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Bethel Lutheran Church in Minneapolis is grateful to have a labyrinth that we can share with our community.  Labyrinths are one of many contemplative practices that can help us become both more grounded in our bodies and transformed by the mystical elements that are part of our world.


What is a labyrinth and how do I walk a labyrinth?

The labyrinth is a walking meditation, a path of prayer, and a blueprint where the psyche meets the spirit. It has only one path that leads from the outer edge in a circuitous way to the center. There are no tricks to it and no dead ends. Unlike a maze where you might lose your way, a labyrinth is a spiritual tool that can help you find your way. The person walking it uses the same path to return from the center, and the entrance then becomes the exit. The path is in full view, which allows a person to be quiet and focus internally.



Generally, there are three stages to the walk:  releasing on the way in, receiving in the center, and returning when you follow the path back out of the labyrinth. The gifts of the labyrinth walk can be symbolic or actual.  Sometimes in a labyrinth walk, you bring back to the world what you have received in the labyrinth.


There is no right way or wrong way to walk a labyrinth. Use the labyrinth in any way that meets what you need while being respectful of others walking. You may go directly to the center to sit quietly -- whatever meets your needs.


To prepare, you may want to sit quietly to reflect before walking the labyrinth. Some people come with questions, others just to slow down and take time out from a busy life. Some come to find the strength to take the next step. Many come during times of grief and loss.


Children enjoy the labyrinth and we ask that parents supervise their young children so all may enjoy the meditative aspects of the walk. (


There are many ways to describe a labyrinth. It is a path of prayer, a walking meditation, a crucible of change, a watering hole for the spirit,  and a mirror of the soul. (


As you walk the labyrinth here, please know that we hold you in our prayers:  that you will be comforted and calmed where you need comfort and calm; that you will be stirred and encouraged where you need to be stirred and encouraged.  If you would like to submit a specific prayer request to Bethel Lutheran, please do so through this form.  We will hold you in prayer for one week after we receive your prayer request.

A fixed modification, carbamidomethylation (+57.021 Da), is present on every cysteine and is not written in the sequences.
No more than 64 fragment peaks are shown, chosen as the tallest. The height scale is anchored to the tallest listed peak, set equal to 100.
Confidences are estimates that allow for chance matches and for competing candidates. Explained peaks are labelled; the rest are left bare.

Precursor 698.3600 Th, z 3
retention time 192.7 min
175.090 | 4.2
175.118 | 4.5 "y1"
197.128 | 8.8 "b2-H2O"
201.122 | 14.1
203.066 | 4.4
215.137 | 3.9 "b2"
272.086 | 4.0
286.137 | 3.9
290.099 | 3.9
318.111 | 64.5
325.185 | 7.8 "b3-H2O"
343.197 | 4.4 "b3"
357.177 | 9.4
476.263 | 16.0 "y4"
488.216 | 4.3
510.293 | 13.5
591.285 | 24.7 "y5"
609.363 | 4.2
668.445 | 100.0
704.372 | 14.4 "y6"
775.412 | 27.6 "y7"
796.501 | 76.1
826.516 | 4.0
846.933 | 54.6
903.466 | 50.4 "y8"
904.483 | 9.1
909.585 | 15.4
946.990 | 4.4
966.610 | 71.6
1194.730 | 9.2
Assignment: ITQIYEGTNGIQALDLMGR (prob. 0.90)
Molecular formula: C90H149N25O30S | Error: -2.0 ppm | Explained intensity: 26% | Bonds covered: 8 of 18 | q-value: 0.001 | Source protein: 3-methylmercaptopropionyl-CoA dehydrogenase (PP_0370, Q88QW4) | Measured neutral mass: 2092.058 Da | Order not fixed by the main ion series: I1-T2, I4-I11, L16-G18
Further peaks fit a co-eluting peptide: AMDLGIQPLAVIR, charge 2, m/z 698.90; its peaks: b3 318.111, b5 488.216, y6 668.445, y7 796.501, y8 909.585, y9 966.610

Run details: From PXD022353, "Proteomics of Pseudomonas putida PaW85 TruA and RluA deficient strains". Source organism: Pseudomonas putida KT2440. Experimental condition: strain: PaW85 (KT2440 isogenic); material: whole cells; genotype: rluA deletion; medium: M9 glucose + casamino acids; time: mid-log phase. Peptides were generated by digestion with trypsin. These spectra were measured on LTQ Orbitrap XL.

There are many resources available to learn more about labyrinths.  

Specifically, The Labyrinth Society and VeridItas provide information about labyrinths and training available to learn more.


More about labyrinths

A labyrinth is a meandering path, often made of a single, continuous line, with a singular path leading to a center. Labyrinths are an ancient model dating back 4,000 years or more, used symbolically, as a walking meditation, choreographed dance, as sites of rituals and ceremonies, and for other uses. Labyrinths are tools for personal, psychological, and spiritual transformation, and thought to enhance right-brain activity. Labyrinths evoke metaphor, sacred geometry, spiritual pilgrimage, religious practice, mindfulness, environmental art, and community building. 


Labyrinths are named by type and can be further identified by their number of circuits. Counting from the center, the drawing at the above-right illustrates a seven-circuit design. You begin a labyrinth walk at the entrance and proceed along the path. Lines define the path and often maintain a consistent width, even around the turns. Generally at the center, you have traveled half the distance, where it is common to pause, turn around, and walk back out again.


Left- or right-handed labyrinths

A left- or right-handed labyrinth is determined by the direction of the first turn after entering the labyrinth. It is estimated that approximately two-thirds of the ancient Classical labyrinths were right-handed (as depicted above) and two-thirds of the modern Classicals are left-handed. Neither is better than the other—it is totally up to personal preference.


An ever-evolving typology

As our awareness of labyrinths expands, it is important to keep our terminology consistent. One example of a now outdated name is calling the Classical labyrinth the Cretan labyrinth. Some people call the lines "walls," but as most labyrinths are two-dimensional this can lead to confusion. With this in mind, a number of people are collaborating to create a working labyrinth typology.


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